Selenium status in a population often depends on selenium status in the soil if you are eating meat and plants that are produced near to where you live. Some studies have shown benefit to selenium supplementation on semen parameters, but not in areas of high selenium. This of course makes sense – if you already have plenty of selenium, then taking more will not help, and in fact taking too much can be harmful and cause selenosis.
Selenium is very high in Brazil nuts, which are markedly higher than other foods in selenium and just one Brazil nut could provide up to 80ug of selenium, where the recommended daily intake set by the WHO is just 34ug for men. Due to risk of excess selenium, Brazil nuts should not be consumed daily but could be part of a well-balanced diet. Other good sources of selenium include meat, chicken, fish, shellfish and eggs.
Iron and copper
Iron deficiency or excess may have implications for male fertility. Iron overload or haemochromatosis is a common genetic condition, particularly in Northern Europe and highest in Ireland. Iron toxicity can cause reduced sperm quality and quantity and increased DNA fragmentation.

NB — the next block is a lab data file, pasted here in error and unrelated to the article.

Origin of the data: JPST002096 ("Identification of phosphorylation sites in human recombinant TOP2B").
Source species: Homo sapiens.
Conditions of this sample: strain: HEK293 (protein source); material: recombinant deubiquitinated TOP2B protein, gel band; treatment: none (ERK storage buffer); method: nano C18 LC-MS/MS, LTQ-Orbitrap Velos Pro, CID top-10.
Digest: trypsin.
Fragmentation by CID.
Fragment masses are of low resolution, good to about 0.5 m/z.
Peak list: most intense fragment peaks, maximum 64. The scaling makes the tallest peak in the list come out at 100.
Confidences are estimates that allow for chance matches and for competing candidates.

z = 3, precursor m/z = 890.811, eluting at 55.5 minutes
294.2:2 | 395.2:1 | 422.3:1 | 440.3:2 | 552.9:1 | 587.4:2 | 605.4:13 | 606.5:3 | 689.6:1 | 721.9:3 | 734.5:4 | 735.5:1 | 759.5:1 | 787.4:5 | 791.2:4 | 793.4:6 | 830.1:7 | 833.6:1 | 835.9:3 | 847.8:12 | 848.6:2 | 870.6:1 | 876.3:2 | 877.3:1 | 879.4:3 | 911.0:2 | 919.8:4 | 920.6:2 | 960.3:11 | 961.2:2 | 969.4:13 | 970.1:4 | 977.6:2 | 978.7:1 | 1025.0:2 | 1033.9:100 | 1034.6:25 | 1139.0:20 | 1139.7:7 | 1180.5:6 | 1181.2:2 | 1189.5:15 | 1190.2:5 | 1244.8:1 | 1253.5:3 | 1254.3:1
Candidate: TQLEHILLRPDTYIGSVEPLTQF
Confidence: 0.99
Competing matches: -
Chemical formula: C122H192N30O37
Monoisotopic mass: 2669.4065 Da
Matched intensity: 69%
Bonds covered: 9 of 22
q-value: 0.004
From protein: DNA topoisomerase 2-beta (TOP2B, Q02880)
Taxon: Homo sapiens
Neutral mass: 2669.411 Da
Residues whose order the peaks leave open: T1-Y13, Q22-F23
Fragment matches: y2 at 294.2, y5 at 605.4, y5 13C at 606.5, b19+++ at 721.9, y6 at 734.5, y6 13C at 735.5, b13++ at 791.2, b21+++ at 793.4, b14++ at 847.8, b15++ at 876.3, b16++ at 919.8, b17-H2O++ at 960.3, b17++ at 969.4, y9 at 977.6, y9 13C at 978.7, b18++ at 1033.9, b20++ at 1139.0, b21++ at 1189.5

Sufficient iron though is required for developing sperm cells. As iron plays a role in oxygen delivery, deficiency may also starve developing sperm and reduce quantity and quality of sperm. Copper plays a role here also as it is critical for iron transport and both copper and iron have antioxidant roles in protecting sperm.
Vitamin C is a water-soluble antioxidant and vitamin E is fat soluble so these vitamins work in conjunction with one another. Vitamin C is found at a concentration 10-times higher in seminal fluid than in blood suggesting its important role in sperm development and protection. Seminal fluid analyses from infertile men were found to contain lower vitamin C and vitamin E levels and higher of levels of oxidative stress.3
While these nutrients are common components of male multi’s there are fewer studies where the effects of supplementation are analysed in isolation. There are a small number of very convincing studies however4. One very-well designed study showed that reducing vitamin C in the diet significantly increased DAN fragmentation. The quality of the DNA was restored once the vitamin deficiency was corrected. Another commonly cited study is a convincing randomised controlled trial using 1g Vitamin C and 1g Vitamin E to reduce DNA fragmentation and increase pregnancy rates in couples undergoing ICSI.
We note that while 1g of vitamin C is a common dosage used, 1g of vitamin E is quite high and should not be supplemented routinely without supervision or detecting a deficiency. It is also worth noting that while you should include plenty of fresh fruit and vegetables to get antioxidant vitamins, it would be very hard to reach 1g of vitamin C through diet alone. Foods high in vitamin C like kiwi and red pepper only have 50mg-70mg per serving, so it would take a lot of servings to reach 1000mg!
- Zhao J et al, Scientific reports 2016;6:22386.
- Omu AE et al, Med Princ Pract, 2008:17, 2, 108-16
- Majzoub & Agarwal A, 2018;16:113-124
- Wright C et al, Reproductive biomedicine online 2014;28:684-703